Pinched Sciatic Nerve

With only 5% of back pain sufferers having sciatic nerve symptoms it is one of the rarest lower back problems. Sciatica, known as the symptoms patients’ experience, is an inflammation of the sciatic nerve. This is the largest nerve in the body running from the base of the spinal cord to the feet. A primary cause of sciatica is a herniated or bulging lower lumbar intervertebral disk that compresses one of the nerve roots before it meets the sciatic nerve. Another cause of sciatic is the Piriformis syndrome. The piriformis muscle extends from the sacrum to the top of the thigh bone and hip joint (this passes over the sciatic nerve in route). Where a piriformis is stretched it can irritate and compress the sciatic nerve. There are quite a few symptoms associated with sciatica but you should be careful not to confuse more generic back pains with the condition.

Symptoms include:

• Pain: The pain associated with sciatica can come in quite a few forms. Some may experience a burning or itching in the buttocks. As pressure on the nerve increases the pain can travel down the hamstring and end in the soles of your feet. When sitting down, some may experience weakness an increased pain if both sides of the buttocks are paining simultaneously.

• Weakness: Many people with a pinched sciatic nerve experience a weakness in the leg and foot enabling the ability to walk or participate in any mobile activities.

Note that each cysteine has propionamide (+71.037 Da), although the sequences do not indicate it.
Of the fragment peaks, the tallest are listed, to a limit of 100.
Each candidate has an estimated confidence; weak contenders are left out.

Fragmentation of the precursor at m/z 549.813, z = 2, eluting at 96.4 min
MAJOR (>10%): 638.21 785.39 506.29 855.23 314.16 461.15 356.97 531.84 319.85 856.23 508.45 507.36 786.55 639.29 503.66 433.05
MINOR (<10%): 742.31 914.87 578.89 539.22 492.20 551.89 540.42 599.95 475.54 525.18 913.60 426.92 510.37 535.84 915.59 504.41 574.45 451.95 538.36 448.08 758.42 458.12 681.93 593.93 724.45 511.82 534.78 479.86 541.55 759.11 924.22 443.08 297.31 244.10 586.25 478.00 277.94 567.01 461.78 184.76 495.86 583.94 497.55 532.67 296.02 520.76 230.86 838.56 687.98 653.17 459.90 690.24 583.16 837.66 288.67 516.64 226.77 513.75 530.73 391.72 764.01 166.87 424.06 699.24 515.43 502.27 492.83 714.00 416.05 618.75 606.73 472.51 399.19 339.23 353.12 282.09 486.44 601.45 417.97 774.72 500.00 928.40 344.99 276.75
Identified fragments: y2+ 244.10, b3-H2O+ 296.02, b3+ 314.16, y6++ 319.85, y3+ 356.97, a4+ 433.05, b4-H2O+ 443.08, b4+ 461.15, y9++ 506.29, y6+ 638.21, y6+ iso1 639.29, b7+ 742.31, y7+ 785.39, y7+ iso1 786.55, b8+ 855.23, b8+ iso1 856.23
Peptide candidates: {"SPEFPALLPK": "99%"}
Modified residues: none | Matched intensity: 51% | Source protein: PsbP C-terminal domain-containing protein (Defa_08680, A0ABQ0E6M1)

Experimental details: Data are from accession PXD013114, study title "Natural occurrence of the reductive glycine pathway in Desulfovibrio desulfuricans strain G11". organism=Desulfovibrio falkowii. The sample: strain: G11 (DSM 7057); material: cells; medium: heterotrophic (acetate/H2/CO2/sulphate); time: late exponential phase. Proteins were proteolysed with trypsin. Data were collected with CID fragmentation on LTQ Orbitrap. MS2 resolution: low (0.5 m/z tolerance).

•Pins and needles: This is often perceived as the worse symptom of a pinched sciatic nerve in that there is the sensation of pins and needles prickling the leg, foot, buttocks and lower back areas.

There are several things that can cause an irritation of the sciatic never. Many agree that weakened muscles and poor posture allow for easy shifting which may be the source of dislocation or sudden injury to discs. This could cause the pressingof the sciatic nerve. Aging is also a known cause.

There great news is that there are several ways to treat the pain associated with a pinched sciatic nerve.

Here are a few suggestions:

Hot and Cold compresses: Apply a cold compress or a bag of ice wrapped in a towel and apply the cold compress to the affected area. Leave the compress on the area for about 15-20 minutes before removing. Immediately follow the cold compress with a warm compress to be held on the affected area for the same amount of time. The Healthy Back Institute offers an infrared heating pad with state of the art technology that allows for the deep penetration of heat to the affected muscles for long lasting relief.

Pain Relievers: Consider using an anti-inflammatory such as ibuprofens Advil and Motrin to lessen the swelling which can aid in the reduction of pain.

Stretch and Exercise: Minor stretches and exercises can really aid in offering relief to the affected area.

Relax: Be sure to get ample rest. This would also be the perfect time to get a massage. A massage is great for relieving tension and soothing muscles.

If symptoms persist after natural treatments you may want to consider seeing a physician. If you would like more tips on how to soothe back pain or have would like any more information visit  losethebackpain.com

 

Filed Under: Sciatica
Written By:  Updated:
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Jesse Cannone, CFT, CPRS, MFT

Jesse is the co-founder and visionary CEO of The Healthy Back Institute®, the world-leading source of natural back pain solutions. His mission as a former back pain sufferer is to help others live pain free without surgery and pharmaceuticals.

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